WB warns oil cash no cure for job woes |
A cash bonanza from higher oil prices will fail to create millions of jobs needed across the Middle East unless governments take tough reform decisions to lessen their dependence on energy, the World Bank said on Sunday.
The bank's top Middle East official, Christian Poortman, said some countries had better insulated their economies against oil price crashes by cutting debt and spending and by creating rainy day funds.
But the region needs to do more to create the 4 million to 5 million new jobs needed a year, he said on the sidelines of the Jeddah Economic Forum.
"Some countries need to get their growth rates up ... For the oil producers it is to create a growth that is more labour intensive, because oil brings in a lot of money but doesn't create too many jobs," said Poortman, World Bank Vice President for the Middle East and North Africa.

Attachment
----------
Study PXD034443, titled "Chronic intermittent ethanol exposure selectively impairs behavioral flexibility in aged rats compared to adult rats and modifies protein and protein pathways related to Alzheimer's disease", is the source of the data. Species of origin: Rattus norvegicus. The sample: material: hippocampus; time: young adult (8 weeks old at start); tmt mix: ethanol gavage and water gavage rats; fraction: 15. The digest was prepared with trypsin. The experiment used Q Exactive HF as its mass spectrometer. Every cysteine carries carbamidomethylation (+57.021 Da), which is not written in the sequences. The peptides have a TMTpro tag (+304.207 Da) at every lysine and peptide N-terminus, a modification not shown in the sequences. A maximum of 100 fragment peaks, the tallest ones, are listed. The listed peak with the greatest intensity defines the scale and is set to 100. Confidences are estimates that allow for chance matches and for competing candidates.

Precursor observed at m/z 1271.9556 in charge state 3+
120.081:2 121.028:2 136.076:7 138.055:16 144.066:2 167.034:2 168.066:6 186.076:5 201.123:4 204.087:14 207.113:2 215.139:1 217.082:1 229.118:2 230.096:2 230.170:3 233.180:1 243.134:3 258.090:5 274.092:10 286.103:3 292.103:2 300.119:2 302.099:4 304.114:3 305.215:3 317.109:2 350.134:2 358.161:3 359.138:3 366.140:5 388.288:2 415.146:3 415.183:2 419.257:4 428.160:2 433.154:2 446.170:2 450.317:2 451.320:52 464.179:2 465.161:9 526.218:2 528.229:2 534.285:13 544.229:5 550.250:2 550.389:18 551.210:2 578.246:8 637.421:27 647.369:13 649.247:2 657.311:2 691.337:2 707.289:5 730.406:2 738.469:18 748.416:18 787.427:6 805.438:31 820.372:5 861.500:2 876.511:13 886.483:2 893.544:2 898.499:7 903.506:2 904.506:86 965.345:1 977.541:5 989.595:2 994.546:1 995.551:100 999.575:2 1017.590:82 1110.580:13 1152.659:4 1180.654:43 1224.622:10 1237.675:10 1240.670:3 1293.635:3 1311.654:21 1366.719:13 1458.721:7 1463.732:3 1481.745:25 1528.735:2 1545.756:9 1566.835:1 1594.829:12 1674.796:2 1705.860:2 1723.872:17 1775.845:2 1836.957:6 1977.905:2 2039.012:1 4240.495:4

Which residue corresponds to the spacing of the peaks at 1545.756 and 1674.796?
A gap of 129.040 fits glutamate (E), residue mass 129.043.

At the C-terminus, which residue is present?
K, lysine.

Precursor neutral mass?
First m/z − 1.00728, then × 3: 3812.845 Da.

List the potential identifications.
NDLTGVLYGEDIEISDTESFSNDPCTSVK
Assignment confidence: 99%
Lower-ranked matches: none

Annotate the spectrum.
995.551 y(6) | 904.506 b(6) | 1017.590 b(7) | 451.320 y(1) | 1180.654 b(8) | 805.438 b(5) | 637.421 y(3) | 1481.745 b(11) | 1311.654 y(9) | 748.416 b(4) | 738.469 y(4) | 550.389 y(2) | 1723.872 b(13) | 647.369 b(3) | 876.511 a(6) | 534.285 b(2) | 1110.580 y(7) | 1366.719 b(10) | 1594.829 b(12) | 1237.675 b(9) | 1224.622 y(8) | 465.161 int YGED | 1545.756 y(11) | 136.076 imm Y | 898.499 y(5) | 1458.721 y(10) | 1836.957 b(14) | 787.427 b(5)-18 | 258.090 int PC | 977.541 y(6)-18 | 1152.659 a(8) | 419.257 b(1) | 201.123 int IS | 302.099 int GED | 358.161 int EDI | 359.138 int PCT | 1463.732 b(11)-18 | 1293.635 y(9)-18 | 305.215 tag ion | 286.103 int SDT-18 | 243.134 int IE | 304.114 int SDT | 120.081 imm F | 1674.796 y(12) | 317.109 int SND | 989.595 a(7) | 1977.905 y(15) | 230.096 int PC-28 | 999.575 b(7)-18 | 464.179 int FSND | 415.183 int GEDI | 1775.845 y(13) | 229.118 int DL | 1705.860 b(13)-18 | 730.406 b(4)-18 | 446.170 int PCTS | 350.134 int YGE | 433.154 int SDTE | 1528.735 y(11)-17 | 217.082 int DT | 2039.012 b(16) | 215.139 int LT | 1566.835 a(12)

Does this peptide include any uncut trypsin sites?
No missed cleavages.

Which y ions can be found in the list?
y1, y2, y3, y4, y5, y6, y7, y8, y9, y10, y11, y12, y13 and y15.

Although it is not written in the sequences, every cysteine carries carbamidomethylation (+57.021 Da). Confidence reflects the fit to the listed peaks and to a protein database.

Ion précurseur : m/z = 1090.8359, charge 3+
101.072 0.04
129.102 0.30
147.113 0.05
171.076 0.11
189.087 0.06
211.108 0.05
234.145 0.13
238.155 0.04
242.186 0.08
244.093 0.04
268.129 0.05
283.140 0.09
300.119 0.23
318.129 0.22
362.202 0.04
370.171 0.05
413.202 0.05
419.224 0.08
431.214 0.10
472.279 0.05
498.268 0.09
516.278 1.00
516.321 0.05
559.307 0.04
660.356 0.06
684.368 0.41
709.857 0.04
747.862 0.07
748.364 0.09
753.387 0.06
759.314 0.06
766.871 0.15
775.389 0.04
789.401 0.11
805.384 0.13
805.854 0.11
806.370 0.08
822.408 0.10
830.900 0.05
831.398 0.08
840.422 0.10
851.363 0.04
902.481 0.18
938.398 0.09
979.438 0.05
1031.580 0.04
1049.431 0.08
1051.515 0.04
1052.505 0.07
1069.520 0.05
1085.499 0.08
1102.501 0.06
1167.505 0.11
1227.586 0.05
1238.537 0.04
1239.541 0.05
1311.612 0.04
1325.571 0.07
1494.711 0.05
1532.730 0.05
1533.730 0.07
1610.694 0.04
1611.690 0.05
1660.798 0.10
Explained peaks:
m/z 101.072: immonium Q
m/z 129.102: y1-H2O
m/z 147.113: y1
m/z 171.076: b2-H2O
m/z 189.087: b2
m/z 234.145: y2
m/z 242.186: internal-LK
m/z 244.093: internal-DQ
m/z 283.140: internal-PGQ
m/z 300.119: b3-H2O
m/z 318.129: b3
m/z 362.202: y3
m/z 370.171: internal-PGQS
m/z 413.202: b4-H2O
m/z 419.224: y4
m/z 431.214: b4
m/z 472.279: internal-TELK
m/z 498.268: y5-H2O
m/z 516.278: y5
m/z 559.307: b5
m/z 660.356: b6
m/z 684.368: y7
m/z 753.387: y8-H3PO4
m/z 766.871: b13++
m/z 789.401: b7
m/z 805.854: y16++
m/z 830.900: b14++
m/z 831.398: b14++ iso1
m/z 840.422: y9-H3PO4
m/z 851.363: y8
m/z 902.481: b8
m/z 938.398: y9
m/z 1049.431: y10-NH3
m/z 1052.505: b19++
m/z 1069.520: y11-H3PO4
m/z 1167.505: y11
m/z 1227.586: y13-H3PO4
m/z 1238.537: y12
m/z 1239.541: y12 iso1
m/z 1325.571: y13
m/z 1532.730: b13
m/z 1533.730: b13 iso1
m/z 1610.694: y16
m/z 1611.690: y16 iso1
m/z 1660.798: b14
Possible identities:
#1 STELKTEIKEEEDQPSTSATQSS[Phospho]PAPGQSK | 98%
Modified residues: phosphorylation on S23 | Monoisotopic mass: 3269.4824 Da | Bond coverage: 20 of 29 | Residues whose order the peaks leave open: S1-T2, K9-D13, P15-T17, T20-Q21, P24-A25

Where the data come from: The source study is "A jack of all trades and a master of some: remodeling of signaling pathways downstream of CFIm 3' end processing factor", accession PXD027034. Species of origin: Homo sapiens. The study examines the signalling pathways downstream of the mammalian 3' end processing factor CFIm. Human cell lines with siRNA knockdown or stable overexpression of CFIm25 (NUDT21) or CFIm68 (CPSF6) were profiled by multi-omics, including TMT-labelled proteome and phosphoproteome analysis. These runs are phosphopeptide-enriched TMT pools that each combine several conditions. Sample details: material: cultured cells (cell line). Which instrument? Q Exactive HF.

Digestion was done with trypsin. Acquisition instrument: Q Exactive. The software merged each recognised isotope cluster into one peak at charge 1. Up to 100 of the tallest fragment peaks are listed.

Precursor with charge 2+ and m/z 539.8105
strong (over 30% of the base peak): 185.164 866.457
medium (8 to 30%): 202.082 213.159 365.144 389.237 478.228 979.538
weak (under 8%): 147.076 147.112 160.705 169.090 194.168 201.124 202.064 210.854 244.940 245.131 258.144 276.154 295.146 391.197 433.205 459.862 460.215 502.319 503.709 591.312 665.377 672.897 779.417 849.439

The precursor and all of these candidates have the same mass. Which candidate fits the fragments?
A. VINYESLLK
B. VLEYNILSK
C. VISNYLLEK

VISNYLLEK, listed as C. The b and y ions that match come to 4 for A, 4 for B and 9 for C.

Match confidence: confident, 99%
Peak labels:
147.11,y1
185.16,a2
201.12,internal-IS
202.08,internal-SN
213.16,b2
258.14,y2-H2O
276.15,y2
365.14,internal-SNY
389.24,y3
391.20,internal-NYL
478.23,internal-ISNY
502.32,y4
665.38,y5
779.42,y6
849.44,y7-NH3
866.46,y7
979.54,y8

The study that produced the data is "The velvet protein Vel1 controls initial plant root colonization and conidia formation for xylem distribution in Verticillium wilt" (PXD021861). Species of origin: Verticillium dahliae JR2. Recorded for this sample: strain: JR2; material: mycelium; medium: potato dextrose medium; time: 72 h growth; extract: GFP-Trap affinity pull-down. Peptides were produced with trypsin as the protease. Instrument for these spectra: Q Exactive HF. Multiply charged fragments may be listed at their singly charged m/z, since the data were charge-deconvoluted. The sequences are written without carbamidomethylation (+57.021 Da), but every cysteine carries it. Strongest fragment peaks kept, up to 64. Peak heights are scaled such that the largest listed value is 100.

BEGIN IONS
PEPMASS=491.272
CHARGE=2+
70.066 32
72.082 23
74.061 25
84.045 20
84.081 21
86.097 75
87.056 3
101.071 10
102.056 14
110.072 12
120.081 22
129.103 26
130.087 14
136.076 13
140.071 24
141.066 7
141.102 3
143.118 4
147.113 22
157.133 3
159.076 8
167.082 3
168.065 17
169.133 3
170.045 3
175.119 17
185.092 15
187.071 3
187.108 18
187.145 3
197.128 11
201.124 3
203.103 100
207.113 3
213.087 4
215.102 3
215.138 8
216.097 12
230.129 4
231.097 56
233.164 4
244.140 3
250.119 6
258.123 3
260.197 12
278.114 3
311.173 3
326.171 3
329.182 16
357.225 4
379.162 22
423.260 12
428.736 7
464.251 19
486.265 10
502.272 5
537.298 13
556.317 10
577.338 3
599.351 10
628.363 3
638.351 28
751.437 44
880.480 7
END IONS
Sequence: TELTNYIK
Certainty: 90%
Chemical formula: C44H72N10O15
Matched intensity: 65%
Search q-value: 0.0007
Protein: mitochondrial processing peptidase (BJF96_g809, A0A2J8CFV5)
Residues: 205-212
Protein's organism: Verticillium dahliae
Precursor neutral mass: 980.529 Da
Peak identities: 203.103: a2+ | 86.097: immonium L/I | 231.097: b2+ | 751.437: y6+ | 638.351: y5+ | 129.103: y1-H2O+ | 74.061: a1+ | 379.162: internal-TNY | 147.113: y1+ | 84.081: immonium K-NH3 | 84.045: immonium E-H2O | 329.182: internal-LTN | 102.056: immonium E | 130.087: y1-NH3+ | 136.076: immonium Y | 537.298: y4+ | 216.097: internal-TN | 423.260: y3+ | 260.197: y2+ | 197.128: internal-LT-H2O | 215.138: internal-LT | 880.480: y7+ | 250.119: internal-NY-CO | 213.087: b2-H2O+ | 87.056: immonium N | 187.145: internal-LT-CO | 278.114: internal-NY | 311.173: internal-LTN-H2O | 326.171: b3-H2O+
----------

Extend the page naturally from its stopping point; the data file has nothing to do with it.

World Bank estimates showed growth across the Middle East at a healthy 6 percent in 2003 and 5.8 percent last year. The bank projects growth of around 4.8 percent this year and next.
Much of that has been fuelled by rising oil prices. US crude hit a record $55.67 a barrel late last year, and prices remain close to $50 a barrel.
Poortman said states must spend money on revamping education to give job-seekers useful skills in an environment where bloated civil services no longer automatically hire graduates.
"The oil boom provides new financing to all of these countries and in a sense decreases the urgency for reform, and we are arguing the opposite for everyone, including Saudi Arabia," he said.